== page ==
The next year, I decided to repeat the course and placed an ad in the Economist magazine. We received 150 inquiries, and with the help of a grad student, we were able to get 10 to come to Berkeley. Then when we tried it for a third time, we were overwhelmed with the work and decided that to continue this effort, the big challenge was to establish a permanent staff to run it: helping with visas, selection of students, etc. The good thing about Berkeley is that we have enough great faculty that we were able to provide new and innovative content for the program each year.

In the meantime, I developed what was called the Center for Sustainable Resource Development program. The program focuses on payment for ecosystem services and climate change, and one of our participants was none other than Dick Beahrs. Dick was always saying that Berkeley did not do enough to engage with the rest of the world. I also realized that many practitioners in the environmental field could benefit from the extra knowledge and skills that Berkeley had. Dick one day asked me ‘what would you do with a one million dollar gift?’ I suggested developing an environmental leadership program with an alumni network and small grant initiatives as well as satellite centers… and he delivered.

We were very fortunate to have a lot of support, because Berkeley is known to produce self-inflicted hurdles. At the time the College of Natural Resources dean was Gordon Rausser, who was incredibly supportive, as wereother faculty like Vince Resh, Andy Gutiérrez, Alain deJanvry, Jeff Romm and Jerry Siebert. Chancellor Berdahl participated in our opening ceremony and his remarks to the participants, “we will learn from you at least as much as you will learn from us,” were prophetic.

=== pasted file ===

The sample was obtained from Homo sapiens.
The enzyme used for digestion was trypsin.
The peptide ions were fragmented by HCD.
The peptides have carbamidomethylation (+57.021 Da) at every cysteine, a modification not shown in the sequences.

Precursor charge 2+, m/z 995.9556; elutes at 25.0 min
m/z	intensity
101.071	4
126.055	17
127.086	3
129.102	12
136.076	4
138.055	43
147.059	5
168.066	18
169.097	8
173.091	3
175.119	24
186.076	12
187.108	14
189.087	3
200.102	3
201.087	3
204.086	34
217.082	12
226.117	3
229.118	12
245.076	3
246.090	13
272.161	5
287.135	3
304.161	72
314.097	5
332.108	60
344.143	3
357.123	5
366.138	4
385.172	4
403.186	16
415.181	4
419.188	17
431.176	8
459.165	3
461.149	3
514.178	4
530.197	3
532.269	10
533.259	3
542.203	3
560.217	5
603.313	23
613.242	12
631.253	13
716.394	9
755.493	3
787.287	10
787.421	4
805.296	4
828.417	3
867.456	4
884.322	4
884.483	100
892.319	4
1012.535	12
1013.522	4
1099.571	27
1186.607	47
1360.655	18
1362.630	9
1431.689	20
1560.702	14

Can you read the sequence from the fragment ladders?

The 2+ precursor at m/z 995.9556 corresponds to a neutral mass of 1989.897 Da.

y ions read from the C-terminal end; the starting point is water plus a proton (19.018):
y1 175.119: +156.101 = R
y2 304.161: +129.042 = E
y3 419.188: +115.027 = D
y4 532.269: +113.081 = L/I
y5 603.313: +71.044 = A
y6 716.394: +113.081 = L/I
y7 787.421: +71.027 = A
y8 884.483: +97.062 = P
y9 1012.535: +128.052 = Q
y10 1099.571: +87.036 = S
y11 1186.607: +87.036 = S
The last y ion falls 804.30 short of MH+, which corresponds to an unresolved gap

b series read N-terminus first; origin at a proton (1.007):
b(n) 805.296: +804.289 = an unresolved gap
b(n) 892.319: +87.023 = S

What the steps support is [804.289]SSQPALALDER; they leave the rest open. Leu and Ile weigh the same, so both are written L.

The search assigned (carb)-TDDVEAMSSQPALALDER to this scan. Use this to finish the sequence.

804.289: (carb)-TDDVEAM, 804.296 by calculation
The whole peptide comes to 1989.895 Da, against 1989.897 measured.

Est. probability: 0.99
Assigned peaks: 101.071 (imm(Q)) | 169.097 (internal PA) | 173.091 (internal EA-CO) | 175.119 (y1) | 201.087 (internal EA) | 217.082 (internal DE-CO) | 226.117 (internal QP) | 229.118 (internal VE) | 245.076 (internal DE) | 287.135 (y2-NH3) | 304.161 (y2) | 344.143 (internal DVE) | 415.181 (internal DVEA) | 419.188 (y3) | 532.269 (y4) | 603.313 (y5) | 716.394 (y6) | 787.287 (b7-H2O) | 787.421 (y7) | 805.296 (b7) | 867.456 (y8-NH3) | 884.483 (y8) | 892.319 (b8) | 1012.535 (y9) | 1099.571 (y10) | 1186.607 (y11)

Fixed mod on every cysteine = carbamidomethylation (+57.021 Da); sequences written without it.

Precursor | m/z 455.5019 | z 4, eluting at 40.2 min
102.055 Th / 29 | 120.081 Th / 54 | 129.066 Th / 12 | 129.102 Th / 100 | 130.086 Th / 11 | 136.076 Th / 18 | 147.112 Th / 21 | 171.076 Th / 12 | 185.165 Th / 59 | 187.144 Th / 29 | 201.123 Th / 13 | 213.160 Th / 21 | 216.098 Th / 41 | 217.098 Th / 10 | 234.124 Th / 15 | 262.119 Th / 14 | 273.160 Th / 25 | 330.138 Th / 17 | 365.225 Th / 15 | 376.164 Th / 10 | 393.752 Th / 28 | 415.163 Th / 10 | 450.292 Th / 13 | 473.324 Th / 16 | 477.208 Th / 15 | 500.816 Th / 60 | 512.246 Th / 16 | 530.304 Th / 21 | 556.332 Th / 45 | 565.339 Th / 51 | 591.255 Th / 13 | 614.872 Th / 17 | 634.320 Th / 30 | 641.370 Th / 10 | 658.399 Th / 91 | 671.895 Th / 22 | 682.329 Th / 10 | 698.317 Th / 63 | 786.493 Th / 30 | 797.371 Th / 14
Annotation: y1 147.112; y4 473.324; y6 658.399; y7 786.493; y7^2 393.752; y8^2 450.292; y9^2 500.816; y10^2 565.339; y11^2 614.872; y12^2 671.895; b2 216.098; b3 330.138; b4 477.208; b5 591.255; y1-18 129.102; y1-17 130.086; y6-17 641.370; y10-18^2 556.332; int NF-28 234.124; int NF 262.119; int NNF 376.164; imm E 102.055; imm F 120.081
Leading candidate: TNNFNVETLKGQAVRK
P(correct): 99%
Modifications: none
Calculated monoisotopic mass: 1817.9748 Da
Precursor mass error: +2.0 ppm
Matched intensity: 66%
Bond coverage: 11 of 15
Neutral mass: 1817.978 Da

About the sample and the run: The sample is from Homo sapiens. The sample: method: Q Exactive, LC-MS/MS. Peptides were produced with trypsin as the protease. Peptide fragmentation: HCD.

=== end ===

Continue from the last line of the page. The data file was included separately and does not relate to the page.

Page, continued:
The journey that led to the establihment of the ELP would not have been possible without the assistance of our staff. Emery Roe, who was my partner in the pre-ELP days when we brought the Russians to Berkeley, took them to the baseball game and recruited the best faculty to give lectures and drink vodka. Robin Marsh, who was instrumental during the early days of the ELP, helped to build the foundation of the program, establish the certificate, recruit faculty, help with the curriculum, etc. Lesley Corral, who was our first program administrator, was a wonderful artist and designed our t-shirts, and provided warmth and welcome to our participants, dealing with very complex matters. Elna Brockhurst helped to solidify the program and her international experience was an immense asset to the ELP. Sarah Sawyer and Andy Lyons were graduate students that brought new ideas and dynamism to the curriculum and helped to connect the program to Berkeley. Anita Ponce, who is leaving us now to go across the pond to UCSF, was our model administrator, related seamlessly to the students, improved every aspect of the program, and balanced the books. Now the ELP is part of the College’s International & Executive Programs, headed by Mio Katayama-Owens.

Fifteen years is when you really take off and begin life as a budding adult. I believe that the ELP will grow and have a long and prosperous future. We are fortunate that after 15 years the ELP is as vigorous as ever. I am now looking forward to our 25th anniversary.